The trade of despair | Daily Trust

By Stephen Ojapah MSP

“As they entered the tomb, they saw a young man in a white robe sitting on the right side, and they were alarmed. Do not worry; he said, “You’re looking for Jesus the Nazarene, who was crucified.” He got up ! He is not there. See where they put it. But go, tell his disciples…. (Mark 16:5-7)”. Christianity is built on certain mysteries, and one of those mysteries of our faith is the mystery of the resurrection of Christ. Saint Paul said: If Christ had not risen from the dead, our preaching would have been in vain, our faith would also have been in vain (I Corinthians 15:14).

Easter existed because there was Good Friday. On Good Friday, the world witnessed a monumental tragedy. The death of an innocent soul. The triumph of evil over good, the choice of Barabbas over the son of God, the choice of death over life. For some Jews, Jesus was the hope they had been waiting for, for their liberation from the clutches of the Roman Empire. The tragedy of Good Friday was breathtaking.

Years ago I watched The Passion of the Christ directed by Mel Gibson. The film has been a bestseller for a long time, the Good Friday drama is always made to come to life with the film. This year I decided to watch something local and warm, praying on Good Friday with the parishioners of St Patrick Gidan Mai Kambu Catholic Church as they put on a phenomenally passionate play. Many people watched with tears in their eyes; many were seen in veritable ecstasy as the scene of the betrayal unfolded, the accusation leveled against Jesus by the Jewish authorities. The scene of the drama at Pilate’s palace was more than real to many. The condemnation was swift and irrational. Two thousand years later. The whole episode is made to relive for all Christians.

As Jesus was taken to the grave, his story is supposed to be over. The disciples, had to start a new life because Jesus their hope is no more. The whole concept of Easter is totally alien to humanity. No one has ever risen from the dead. And Jesus was not supposed to rise again. Isaiah 55:8-9 says “For my thoughts are not your thoughts, neither are your ways my ways for as the heavens are higher than the earth, so are my ways higher than your ways and my thoughts than your thoughts”. For Jews, Greeks and Romans; the resurrection is a topic of discussion that should only be listened to by the unwary. It is even worse in the case of Jesus. Who claimed he was a son of God and a friend of Abraham, All hope was gone in the case of Jesus.

When Jesus was eating the last supper, he told his disciples that one of them was going to betray him. Peter said to Jesus, even if everything leaves you, I will never leave you. And Jesus told him that before the rooster crows, you must have betrayed me three times. Indeed, he betrayed his master when he realized that all hope was gone upon his arrest. Hopelessness, by definition, is the belief that things won’t get better or that you can’t succeed. Desperation was what Peter saw after Jesus was arrested; and that’s why it was very easy for him to say “I don’t know him” to the spectator who asked him “you too one of his disciples”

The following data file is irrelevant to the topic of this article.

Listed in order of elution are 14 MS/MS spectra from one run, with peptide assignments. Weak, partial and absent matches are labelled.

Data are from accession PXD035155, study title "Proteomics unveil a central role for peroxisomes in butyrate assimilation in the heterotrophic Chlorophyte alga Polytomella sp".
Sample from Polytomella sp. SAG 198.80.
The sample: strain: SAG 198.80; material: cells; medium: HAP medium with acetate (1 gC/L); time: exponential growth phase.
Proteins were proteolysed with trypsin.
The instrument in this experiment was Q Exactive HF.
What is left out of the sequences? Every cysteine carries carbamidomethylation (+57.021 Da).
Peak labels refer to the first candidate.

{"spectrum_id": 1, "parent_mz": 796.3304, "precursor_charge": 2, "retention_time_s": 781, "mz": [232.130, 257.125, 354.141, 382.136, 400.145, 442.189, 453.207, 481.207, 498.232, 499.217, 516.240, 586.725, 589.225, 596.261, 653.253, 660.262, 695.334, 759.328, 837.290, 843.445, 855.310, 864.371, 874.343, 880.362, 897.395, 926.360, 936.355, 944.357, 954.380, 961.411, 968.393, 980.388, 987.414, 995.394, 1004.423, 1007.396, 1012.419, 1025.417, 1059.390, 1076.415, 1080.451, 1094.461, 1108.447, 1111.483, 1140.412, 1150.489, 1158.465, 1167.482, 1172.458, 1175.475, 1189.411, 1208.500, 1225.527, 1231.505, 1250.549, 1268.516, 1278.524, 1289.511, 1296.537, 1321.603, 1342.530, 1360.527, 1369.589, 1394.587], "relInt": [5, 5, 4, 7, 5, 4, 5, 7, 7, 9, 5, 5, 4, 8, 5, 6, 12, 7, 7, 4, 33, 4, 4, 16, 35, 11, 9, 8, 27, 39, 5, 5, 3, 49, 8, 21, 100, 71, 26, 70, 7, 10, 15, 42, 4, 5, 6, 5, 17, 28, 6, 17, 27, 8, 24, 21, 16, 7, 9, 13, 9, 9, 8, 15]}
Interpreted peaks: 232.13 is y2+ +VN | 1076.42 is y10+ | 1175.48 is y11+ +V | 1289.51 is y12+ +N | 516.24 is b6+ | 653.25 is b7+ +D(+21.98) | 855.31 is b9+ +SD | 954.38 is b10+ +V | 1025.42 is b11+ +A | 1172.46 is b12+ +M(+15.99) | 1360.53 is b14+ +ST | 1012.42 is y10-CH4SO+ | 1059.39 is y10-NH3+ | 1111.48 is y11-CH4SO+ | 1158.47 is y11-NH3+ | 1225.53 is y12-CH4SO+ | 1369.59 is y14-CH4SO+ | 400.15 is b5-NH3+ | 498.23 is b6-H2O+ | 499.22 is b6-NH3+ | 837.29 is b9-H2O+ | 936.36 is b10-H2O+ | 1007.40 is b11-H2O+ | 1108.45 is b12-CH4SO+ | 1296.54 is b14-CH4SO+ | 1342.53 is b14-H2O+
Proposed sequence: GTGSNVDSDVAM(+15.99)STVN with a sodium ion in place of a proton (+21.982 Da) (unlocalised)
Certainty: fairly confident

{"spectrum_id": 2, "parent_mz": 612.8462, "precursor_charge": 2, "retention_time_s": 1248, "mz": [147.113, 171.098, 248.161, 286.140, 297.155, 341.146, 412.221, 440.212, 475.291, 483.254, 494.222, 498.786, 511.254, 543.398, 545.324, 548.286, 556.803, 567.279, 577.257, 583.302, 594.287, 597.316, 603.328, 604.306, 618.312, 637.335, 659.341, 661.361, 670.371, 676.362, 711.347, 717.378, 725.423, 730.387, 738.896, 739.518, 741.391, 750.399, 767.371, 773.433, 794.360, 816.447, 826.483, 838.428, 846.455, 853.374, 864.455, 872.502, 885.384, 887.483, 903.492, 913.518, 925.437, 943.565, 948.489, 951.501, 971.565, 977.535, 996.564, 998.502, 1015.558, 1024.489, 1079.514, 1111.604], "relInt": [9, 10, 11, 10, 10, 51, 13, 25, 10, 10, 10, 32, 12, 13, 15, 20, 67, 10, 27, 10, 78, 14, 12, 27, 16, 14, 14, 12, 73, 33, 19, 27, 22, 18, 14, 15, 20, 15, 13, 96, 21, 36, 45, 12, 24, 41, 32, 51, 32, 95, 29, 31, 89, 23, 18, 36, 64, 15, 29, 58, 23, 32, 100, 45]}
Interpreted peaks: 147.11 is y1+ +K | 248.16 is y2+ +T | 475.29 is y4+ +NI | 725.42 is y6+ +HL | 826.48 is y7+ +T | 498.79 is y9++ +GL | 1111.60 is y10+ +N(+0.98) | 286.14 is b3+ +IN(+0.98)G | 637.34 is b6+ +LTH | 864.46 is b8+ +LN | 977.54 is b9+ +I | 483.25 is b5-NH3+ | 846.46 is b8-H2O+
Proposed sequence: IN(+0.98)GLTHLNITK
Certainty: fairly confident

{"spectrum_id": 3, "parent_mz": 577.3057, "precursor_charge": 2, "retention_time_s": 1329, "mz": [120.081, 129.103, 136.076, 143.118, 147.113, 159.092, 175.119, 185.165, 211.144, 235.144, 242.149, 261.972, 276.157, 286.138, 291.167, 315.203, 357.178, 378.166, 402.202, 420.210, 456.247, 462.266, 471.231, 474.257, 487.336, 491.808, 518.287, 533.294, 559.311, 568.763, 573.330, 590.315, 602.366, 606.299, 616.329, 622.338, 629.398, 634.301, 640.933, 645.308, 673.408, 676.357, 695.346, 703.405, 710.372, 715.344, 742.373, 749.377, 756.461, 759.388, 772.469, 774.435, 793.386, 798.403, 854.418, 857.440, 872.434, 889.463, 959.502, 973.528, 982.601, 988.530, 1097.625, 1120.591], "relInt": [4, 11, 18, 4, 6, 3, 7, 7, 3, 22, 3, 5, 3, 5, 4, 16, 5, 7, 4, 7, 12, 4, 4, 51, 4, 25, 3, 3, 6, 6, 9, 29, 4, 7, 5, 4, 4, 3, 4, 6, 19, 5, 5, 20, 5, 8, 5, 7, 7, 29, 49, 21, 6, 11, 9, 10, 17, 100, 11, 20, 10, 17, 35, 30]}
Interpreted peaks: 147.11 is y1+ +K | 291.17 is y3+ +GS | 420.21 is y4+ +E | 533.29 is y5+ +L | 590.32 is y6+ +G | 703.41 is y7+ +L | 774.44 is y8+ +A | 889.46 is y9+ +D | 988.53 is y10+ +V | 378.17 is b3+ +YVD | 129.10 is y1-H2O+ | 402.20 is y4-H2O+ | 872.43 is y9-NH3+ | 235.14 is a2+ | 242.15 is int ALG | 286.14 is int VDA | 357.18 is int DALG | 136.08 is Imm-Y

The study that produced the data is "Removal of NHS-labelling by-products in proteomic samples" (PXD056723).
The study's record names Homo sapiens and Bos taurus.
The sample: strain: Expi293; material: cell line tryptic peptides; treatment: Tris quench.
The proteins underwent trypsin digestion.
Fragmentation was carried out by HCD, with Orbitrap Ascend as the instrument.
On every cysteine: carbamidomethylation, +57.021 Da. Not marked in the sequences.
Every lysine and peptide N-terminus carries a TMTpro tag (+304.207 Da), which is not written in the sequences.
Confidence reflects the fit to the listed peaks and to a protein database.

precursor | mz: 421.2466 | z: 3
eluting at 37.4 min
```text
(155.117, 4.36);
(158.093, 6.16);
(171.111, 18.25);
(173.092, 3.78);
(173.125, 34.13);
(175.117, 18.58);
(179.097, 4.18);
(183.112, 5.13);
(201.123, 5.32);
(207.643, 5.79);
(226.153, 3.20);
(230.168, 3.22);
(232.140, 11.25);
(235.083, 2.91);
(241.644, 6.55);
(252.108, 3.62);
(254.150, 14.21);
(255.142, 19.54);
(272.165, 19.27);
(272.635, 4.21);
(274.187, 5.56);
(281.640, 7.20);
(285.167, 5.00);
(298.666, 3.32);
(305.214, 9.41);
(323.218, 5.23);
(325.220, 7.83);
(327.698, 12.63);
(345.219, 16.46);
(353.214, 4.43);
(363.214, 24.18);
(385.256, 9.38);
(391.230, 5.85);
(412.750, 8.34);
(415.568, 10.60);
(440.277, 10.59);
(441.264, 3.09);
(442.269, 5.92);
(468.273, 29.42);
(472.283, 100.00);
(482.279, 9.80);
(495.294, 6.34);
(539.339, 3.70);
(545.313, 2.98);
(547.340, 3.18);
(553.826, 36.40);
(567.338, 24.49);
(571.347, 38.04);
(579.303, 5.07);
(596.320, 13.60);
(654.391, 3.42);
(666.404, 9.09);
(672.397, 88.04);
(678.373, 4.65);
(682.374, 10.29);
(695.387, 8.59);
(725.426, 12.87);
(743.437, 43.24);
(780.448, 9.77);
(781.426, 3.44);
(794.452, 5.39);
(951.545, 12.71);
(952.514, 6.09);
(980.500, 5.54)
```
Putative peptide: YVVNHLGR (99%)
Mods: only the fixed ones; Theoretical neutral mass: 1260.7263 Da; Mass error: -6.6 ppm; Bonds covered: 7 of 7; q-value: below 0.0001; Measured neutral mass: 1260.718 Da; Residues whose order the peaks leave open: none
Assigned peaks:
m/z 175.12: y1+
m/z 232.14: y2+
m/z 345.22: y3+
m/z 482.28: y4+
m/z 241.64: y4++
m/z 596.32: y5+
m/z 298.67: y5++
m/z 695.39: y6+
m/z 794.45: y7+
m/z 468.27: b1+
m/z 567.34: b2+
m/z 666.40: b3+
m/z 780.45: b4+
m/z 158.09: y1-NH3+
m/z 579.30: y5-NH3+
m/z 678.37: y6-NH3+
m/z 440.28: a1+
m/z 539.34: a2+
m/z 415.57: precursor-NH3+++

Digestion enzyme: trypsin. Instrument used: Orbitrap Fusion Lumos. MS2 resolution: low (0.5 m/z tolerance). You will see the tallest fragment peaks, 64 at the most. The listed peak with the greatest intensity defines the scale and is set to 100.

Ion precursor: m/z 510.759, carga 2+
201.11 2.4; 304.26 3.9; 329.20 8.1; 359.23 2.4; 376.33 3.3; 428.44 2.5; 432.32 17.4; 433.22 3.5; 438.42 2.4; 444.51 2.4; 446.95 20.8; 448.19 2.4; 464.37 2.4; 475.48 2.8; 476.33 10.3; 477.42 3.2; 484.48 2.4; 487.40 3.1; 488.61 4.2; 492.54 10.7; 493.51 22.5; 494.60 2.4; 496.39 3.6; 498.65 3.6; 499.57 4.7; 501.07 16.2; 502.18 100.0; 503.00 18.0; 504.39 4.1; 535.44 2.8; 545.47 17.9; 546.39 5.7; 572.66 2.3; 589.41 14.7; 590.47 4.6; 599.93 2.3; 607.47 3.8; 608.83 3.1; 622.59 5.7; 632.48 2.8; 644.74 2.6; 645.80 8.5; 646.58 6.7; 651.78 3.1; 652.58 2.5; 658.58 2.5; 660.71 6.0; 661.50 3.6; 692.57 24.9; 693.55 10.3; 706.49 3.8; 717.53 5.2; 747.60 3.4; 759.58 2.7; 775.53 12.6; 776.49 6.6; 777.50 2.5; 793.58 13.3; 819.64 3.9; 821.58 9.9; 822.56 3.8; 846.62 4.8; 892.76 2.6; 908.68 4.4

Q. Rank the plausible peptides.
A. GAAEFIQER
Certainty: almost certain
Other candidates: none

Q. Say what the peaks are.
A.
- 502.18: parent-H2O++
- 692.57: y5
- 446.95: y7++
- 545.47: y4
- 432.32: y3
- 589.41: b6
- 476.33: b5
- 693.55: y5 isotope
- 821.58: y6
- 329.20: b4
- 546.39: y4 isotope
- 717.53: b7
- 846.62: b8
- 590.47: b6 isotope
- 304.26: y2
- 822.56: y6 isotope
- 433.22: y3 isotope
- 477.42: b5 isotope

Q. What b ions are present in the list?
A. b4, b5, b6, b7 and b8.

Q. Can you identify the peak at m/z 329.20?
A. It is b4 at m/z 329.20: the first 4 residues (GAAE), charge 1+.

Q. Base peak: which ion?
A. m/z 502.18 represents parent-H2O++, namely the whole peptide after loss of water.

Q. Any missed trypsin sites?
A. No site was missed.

Ralph Davis said, “Our desperation and helplessness are no hindrance to the work of God. Indeed, our total incapacity is often the support he likes to use for his next act… We are faced with one of the principles of Yahweh’s modus operandi. When His people are without strength, without resources, without hope, without human gadgets – then He loves to reach out from heaven. Once we see where God often begins, we will understand how we can be encouraged.

Yes. As Christians, we are ministers of Hope, even in the face of the most desperate situation surrounding our world from every corner. The desperation can be so overwhelming watching the various death scenes across our continents. The war in Ukraine and the border crises in America, the civil war in parts of Africa, especially in Nigeria. We see the desperation in the security crises in Nigeria. On April 13, the families of the victims of the March 28 bombings between Abuja and Kaduna came on air to implore the federal government to rescue their loved ones still in the hands of the kidnappers after nearly two weeks. The number of kidnap victims in Nigeria is endless, with no hope of rescue in sight.

As Jesus’ followers who fled after Jesus’ death were left to figure out what Jesus’ death could mean, there are many left in Nigeria to imagine what our future will look like with the current insecurity. The Catholic Bishops’ Conference of Nigeria has introduced the Prayer for Nigeria in distress since 1992, during the military era, the conference saw a nation in grave “anarchy” and “chaos”. They have continued the prayer to this day. But for many who were alive and part of the decision to make prayer a national program for all Catholics, they said it had never been so bad. The Emir of Daura said that the insecurity we are currently witnessing is worse than the civil war of 1966. How else can we describe despair?

It is the greatest tragedy. Thinking and imagining that the world can never be free of nuclear weapons, that the world can never be free of war, that the world can never be free of banditry and kidnapping for ransom. The tragedy of thinking we can never overcome our vices, the tragedy of giving up on ourselves, of not making the effort to try again and again. In such desperation, the light of Easter will always elude us. Therefore, as we hope for the best in our personal lives, we turn to God in work and prayers, for the grace to never give up hope even when all hope is gone, Happy Easter to you all.

Father Stephen Ojapah is a priest of the Missionary Society of Saint Paul. He is also Director of Interreligious Dialogue and Ecumenism for the Catholic Diocese of Sokoto, a member of the IDFP. He is also a KAICIID scholarship holder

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